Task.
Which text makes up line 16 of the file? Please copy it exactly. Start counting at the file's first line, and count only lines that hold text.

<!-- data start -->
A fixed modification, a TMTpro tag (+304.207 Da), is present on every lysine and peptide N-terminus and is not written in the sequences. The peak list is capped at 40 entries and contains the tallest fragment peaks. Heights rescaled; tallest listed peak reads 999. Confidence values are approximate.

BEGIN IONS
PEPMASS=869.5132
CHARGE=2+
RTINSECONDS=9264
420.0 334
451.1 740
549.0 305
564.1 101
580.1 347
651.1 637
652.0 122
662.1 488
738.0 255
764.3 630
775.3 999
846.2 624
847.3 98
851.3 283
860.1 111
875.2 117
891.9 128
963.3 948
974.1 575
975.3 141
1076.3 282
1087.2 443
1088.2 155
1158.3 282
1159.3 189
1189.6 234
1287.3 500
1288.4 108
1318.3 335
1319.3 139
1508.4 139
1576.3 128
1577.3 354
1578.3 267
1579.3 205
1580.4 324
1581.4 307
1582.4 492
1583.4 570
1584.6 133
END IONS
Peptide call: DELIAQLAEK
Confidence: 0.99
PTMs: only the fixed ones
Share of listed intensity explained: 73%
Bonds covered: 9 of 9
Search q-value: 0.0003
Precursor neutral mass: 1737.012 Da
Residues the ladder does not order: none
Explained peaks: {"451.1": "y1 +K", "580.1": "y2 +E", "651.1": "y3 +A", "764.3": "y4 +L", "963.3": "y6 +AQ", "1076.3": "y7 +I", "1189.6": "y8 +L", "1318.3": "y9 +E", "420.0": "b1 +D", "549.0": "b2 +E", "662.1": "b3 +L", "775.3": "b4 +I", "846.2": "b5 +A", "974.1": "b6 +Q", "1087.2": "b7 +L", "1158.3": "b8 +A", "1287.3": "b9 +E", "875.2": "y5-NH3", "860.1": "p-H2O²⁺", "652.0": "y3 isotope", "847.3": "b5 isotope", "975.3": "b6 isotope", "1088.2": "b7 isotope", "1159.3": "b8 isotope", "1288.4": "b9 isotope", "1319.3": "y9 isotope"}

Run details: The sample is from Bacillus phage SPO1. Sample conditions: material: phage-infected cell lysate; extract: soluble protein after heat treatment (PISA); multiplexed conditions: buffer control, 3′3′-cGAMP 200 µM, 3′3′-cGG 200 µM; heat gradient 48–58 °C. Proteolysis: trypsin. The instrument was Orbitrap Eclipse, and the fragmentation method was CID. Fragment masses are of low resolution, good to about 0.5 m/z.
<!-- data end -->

775.3 999